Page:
The FBI pooh-poohs both Marco’s contention that the killer wants to “inflame cultural sensitivities” and Sonya’s astute point that serial killers never go for cash.  Instead, they focus on scraping together the ransom and shutting Marco (and Mexico, by extension) out of Maria’s rescue.  “It’s their show now, I’m sorry,” Hank tells Sonya when, harried and frazzled, she objects to the FBI taking over.

Plowing through Charlotte’s tunnel, Fausto berates his second-in-command for wearing crappy shoes, sweating like an animal, and failing to attend those Jiu-Jitsu classes he bought for him.  Hmm, they’re sounding like abusive co-dependent boyfriends.  On the other side, Cesar assures Charlotte calmly “It’s just business.”  What’s your role in all of this, Cesar?  Acting as the go-between to major criminals, “sleeping” through horse slaughter, dismissing Charlotte’s questions?

Agent Heller lets Marco in on Frye’s questioning.  “Not for nothing, but this guy’s trying to make a point,” Frye retorts when Gedman leans on him and stammers about the still missing ransom money.  He declares if the victim was a blonde with big tits instead of a “brown girl”, they’d have the money lickety-split.  “Try not to be an asshole,” Marco tells him on parting.  Good luck with that!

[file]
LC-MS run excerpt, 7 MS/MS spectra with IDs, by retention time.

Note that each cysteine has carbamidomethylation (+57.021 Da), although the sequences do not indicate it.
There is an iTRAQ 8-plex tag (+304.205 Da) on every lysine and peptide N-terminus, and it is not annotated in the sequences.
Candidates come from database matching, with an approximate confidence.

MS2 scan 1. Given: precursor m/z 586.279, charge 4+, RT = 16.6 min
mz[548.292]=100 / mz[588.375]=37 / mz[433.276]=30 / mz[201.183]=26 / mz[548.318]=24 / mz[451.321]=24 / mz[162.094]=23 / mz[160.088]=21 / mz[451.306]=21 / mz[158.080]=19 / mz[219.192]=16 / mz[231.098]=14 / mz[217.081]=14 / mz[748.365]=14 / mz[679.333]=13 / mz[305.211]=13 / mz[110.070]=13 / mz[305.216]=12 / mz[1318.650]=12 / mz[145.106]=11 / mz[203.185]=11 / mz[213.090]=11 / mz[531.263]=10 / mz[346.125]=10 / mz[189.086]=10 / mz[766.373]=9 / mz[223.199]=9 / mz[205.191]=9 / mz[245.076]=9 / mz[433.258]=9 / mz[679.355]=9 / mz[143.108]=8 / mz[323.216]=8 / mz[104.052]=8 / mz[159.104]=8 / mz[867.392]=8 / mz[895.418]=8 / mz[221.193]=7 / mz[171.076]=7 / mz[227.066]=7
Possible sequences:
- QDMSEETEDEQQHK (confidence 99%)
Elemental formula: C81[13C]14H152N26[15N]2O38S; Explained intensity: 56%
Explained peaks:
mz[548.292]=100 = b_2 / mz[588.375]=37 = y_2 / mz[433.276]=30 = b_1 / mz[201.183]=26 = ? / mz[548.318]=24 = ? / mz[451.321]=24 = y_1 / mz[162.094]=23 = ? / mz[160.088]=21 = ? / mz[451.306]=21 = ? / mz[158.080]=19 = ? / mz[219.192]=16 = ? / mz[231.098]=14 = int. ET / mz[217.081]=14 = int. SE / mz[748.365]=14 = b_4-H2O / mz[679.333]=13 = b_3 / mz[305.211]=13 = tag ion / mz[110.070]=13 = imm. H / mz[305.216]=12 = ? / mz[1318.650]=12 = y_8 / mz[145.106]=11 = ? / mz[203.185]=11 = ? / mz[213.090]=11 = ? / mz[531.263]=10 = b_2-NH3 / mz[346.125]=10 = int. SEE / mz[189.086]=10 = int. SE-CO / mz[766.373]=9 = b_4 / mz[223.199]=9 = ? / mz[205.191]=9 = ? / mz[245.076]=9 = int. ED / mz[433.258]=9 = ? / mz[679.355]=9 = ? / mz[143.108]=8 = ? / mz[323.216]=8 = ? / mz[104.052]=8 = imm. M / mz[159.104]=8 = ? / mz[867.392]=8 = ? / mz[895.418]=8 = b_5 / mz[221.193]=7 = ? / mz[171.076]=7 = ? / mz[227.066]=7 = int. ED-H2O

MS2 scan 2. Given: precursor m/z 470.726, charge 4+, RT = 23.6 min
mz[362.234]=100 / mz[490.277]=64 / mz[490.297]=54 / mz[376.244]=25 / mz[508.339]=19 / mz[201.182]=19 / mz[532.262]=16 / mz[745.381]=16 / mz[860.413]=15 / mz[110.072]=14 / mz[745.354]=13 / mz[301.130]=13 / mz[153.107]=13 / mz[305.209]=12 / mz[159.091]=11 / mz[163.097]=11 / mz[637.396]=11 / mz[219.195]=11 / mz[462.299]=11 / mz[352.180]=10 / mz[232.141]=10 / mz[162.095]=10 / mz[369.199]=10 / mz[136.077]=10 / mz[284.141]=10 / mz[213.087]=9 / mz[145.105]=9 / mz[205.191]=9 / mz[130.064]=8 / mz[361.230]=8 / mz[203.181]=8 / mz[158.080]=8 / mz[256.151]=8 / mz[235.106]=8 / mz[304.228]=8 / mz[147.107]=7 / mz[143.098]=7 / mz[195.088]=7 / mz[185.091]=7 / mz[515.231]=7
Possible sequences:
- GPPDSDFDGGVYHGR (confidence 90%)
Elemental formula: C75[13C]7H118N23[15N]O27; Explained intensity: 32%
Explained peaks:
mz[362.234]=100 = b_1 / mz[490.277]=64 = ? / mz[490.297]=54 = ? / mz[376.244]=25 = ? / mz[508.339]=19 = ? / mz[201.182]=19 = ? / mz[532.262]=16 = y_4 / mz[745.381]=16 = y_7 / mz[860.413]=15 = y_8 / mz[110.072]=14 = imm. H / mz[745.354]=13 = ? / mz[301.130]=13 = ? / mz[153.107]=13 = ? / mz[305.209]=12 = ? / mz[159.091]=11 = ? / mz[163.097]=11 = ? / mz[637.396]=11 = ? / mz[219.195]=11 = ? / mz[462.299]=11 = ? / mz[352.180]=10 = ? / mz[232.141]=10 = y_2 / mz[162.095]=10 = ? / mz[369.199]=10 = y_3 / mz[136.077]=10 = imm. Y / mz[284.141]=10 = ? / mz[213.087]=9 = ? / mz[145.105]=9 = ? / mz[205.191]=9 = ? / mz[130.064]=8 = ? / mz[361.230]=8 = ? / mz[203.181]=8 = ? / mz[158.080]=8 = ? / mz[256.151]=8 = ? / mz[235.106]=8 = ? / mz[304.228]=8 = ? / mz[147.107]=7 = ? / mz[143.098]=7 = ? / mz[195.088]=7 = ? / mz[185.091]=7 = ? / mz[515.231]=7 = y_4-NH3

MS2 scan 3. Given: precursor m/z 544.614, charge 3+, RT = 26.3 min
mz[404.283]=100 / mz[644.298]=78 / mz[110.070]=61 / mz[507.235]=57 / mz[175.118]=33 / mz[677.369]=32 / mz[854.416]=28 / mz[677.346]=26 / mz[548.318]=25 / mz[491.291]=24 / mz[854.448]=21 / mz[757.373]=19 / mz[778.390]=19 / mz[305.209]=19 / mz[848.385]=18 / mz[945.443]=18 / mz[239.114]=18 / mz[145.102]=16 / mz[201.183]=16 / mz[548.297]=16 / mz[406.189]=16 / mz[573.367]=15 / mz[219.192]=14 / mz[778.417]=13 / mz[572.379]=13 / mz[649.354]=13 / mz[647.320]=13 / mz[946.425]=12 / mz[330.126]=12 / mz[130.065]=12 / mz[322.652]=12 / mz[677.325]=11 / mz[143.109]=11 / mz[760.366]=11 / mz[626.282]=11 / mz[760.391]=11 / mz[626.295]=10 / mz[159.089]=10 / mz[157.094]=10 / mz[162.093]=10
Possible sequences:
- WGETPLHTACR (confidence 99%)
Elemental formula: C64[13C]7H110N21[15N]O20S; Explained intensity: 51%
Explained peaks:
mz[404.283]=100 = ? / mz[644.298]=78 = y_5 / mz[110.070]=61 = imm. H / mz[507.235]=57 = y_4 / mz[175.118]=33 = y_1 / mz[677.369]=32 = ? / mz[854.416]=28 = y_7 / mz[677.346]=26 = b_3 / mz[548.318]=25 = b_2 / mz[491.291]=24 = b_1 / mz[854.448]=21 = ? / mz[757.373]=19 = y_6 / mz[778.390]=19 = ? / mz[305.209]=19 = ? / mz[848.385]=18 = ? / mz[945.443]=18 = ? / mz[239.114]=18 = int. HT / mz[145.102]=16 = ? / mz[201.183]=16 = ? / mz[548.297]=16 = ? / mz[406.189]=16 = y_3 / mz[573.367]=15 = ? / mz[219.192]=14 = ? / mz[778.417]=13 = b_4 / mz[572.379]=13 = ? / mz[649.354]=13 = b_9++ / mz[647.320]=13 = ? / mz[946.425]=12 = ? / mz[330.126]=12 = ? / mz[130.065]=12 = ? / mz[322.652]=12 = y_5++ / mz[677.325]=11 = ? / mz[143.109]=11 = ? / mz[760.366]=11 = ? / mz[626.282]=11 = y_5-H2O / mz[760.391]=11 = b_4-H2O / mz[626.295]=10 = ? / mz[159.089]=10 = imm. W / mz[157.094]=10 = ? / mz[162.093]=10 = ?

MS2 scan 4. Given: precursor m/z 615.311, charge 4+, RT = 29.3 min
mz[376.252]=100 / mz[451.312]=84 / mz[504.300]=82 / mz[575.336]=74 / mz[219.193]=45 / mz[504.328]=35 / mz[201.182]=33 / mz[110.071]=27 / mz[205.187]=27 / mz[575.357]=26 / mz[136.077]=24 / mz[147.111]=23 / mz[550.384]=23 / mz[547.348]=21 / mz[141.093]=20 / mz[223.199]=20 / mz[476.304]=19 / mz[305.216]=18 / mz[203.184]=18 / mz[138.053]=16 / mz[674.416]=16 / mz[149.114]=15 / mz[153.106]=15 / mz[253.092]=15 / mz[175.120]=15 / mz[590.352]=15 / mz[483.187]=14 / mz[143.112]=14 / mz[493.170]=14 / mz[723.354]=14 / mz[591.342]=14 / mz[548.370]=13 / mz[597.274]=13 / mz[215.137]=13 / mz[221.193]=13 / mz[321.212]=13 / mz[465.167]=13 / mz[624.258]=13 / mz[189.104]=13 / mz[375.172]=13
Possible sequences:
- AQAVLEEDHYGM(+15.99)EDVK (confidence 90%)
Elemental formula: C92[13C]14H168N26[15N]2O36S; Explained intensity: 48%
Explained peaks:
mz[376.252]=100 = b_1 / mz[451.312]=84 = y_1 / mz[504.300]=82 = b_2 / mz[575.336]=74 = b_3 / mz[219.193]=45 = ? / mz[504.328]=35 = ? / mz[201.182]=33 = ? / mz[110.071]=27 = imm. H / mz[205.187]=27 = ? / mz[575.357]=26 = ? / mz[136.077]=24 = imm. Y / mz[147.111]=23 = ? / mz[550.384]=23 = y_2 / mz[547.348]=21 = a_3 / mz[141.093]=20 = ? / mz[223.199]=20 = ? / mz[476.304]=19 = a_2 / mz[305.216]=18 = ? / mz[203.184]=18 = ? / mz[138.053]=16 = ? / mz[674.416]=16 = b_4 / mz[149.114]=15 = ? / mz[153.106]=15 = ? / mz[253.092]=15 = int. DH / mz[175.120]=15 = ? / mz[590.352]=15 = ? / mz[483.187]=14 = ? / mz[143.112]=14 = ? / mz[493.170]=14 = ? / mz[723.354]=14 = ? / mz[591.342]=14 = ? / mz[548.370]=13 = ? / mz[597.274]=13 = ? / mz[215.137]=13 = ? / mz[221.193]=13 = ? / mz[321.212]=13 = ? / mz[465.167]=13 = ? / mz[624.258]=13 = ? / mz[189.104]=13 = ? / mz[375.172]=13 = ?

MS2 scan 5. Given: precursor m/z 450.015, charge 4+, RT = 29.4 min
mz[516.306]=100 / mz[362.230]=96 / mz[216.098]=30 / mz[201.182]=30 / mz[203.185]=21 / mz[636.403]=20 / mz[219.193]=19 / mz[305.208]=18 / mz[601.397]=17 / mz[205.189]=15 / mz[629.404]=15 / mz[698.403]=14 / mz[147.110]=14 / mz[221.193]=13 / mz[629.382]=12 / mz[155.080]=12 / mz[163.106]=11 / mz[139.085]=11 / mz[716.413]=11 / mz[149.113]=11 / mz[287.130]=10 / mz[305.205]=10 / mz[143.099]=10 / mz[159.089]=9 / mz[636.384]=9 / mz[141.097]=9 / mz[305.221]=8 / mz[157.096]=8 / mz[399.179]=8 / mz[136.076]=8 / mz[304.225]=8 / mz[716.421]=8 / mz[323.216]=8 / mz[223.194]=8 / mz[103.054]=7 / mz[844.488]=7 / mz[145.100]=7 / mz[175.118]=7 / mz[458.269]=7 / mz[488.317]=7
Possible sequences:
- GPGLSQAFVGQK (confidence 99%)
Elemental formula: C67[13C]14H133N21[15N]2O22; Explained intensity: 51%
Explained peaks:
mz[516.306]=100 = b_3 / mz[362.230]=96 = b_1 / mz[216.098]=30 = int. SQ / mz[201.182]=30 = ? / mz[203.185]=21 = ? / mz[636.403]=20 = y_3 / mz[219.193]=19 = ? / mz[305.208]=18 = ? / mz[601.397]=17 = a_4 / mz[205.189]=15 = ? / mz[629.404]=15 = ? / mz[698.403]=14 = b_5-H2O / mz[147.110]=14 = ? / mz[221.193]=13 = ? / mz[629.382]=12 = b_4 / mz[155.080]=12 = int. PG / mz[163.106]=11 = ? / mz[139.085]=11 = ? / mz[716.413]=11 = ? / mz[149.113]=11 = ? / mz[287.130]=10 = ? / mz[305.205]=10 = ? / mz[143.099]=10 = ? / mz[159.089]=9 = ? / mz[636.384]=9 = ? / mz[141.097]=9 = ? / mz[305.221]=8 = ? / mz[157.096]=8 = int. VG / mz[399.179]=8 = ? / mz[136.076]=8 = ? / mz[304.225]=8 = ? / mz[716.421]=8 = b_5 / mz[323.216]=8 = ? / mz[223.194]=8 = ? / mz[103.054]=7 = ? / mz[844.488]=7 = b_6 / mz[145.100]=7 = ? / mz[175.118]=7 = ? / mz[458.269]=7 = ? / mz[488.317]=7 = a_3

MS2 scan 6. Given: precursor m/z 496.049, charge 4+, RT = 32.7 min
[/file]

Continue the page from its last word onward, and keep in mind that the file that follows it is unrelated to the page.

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Frye’s an asshole so Marco doesn’t have to be.

I loved Sonya’s intent attention to the live feed, trying to come up with any sort of clue to find Maria even while the FBI agents flap around uselessly and wait on the ransom that’s not coming.  We see plenty of her awkwardness; it’s good to see her capable focus as well.

Frye again gets contact with the serial killer; he tells him Agent Gedman will make the drop with the agents’ approval.   The killer seems skeptical at Gedman’s lie, er, claim they have the money.  Why ask their names?  It “builds trust, shows we can keep our word,” Gedman says, all brisk go-get-’em.  Or it helps a ridiculously clever killer take personal aim, but what do I know??